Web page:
NASHVILLE – Malik Willis knew it wouldn't be easy, and it wasn't.
Now, the Titans quarterback heads into his first full NFL offseason knowing exactly what he needs to do to get better.
Willis plans to learn from his mistakes.
"Nobody is perfect. So, you just always have to learn from whatever mistakes you make," Willis said as he cleaned out his locker earlier this week. "You see guys making mistakes that have been playing quarterback for 10 years. I have been playing quarterback for a year (in the NFL). So, it is understanding to learn from those mistakes and not get too high or too low."
Willis, a third-round draft pick in the 2022 NFL Draft out of Liberty, wasn't supposed to play this season.
The Titans planned to let him sit back and learn – and develop – during his rookie season while backing up starter Ryan Tannehill, who hadn't missed a game with the team since taking over as the starter in 2019.
Tannehill, however, suffered an ankle injury back in October, which forced Willis into action.
While Willis had his moments – he guided the Titans to a win in his first NFL start at Houston – he also had his share of struggles while playing in an offense he did his best to adapt to in a hurry.
"We always want to go right to where we want to be," Willis said as he looked back at the year. "Understanding that (the Titans) had me coming in, thinking, a guy who has been playing RPOs, a whole bunch of drop-back shots (in college), that's not necessarily what we do here. It's not necessarily this offense. And it's just understanding how we go from one thing and get to another. … You don't go straight from running RPOs and mostly shotgun to being under center with Derrick Henry behind you and me having to feed him. So, you have to understand how the process goes and (take) the steps while learning. It's like you're learning, you're learning, setback. You're learning, you're learning, setback. It's the steps, taking the long way."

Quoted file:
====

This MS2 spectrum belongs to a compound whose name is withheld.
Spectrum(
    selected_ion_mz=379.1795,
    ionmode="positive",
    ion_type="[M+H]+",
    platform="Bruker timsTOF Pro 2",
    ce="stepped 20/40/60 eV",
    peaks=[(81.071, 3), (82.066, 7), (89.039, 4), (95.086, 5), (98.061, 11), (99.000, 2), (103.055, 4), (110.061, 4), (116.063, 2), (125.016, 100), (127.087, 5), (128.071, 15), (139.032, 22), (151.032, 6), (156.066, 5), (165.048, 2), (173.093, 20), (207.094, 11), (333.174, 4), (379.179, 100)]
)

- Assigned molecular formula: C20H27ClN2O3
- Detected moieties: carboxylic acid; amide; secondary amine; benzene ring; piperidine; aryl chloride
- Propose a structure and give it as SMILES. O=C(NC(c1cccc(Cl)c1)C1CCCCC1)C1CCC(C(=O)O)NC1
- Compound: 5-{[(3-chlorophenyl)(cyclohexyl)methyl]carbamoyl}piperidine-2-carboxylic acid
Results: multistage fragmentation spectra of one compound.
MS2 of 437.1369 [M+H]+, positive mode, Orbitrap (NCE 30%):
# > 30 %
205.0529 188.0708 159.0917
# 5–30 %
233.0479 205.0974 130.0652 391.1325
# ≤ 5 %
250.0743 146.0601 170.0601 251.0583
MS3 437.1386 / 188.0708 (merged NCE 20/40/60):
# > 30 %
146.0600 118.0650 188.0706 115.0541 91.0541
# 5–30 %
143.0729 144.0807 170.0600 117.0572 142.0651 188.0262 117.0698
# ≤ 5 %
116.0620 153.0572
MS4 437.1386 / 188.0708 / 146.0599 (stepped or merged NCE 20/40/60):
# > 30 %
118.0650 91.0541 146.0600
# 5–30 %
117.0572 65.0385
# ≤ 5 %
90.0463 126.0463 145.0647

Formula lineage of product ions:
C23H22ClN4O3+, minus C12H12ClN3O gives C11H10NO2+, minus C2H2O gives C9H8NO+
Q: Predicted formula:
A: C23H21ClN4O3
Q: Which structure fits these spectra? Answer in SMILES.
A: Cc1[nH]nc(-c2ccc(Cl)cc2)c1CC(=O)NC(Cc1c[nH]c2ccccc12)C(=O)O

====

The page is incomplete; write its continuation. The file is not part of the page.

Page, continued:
Titans quarterback Pat O'Hara said it's all part of the development of Willis as an NFL quarterback.
"That's the whole process of training and development that we've always known," O'Hara said. "This is just a part of the process. Like I tell him, 'This is part of the journey for him. It's part of the journey. You can't take the elevator, you have to take the stairs', you know what I mean? "You've gotta work at it and he knows that. This is a process that is gonna take time."
Willis ended up playing in eight games, with three starts, for the Titans in 2022.
He finished the season the season 31-of-61 (50.8%) for 276 yards with zero touchdown passes and three interceptions, with a passer rating of 42.8. Willis also ran for 123 yards and a touchdown on 27 carries.
At the end of the season, the Titans elected to go with Josh Dobbs – not Willis – in the final two games.
At his season-ending press conference, Titans head coach Mike Vrabel discussed his message to Willis moving forward.
"The message is to continue to improve, continue to develop, continue to work on those things that we have continued to discuss, whether it be with being able to progress through, being able to recognize rotation, coverages, just overall knowledge of what he is doing each and every day, which is what he did on the show team most of the year," Vrabel said. "It is to come back with a great attitude, with knowledge of what we are doing offensively, be in shape. That is what I told all the young guys, that this isn't a six-month job. If they don't work harder between the next four months than they did to get here, there is a whole new crop of players that are waiting to come into that spot. That is the nature of this business and that is not a threat to anybody, that is just what it is. You look at the development of Teair Tart over his first, second, third year, whereas with Jayden Peevy, if you don't do anything and you don't work any harder, then we've just got another Peevy that'll just come through the pipeline. I was just explaining it to him."
Willis said he knows he needs to improve on a lot heading into Year 2, from his footwork, to being on time with throws to staying in rhythm. He needs to make quicker decisions, and get the ball out.
Willis acknowledged he created pressure for himself by drifting in the pocket.
"Just being able to step up and find guys," Willis said. "There were moments where I did that, and moments where I didn't do that."
More than anything, Willis knows he needs to get better.
The process of doing that has already begun.
"You can say what you want to, but it's my first year in the NFL – I think I progressed a whole bunch," Willis said. "You may not think so, but I learned a lot. So just having that film and those reps. I'd never been under center before I got to the NFL. I got over 1,000 reps of being under center (games and practices) and that is very helpful. That is what it is about, repetition and building that muscle memory."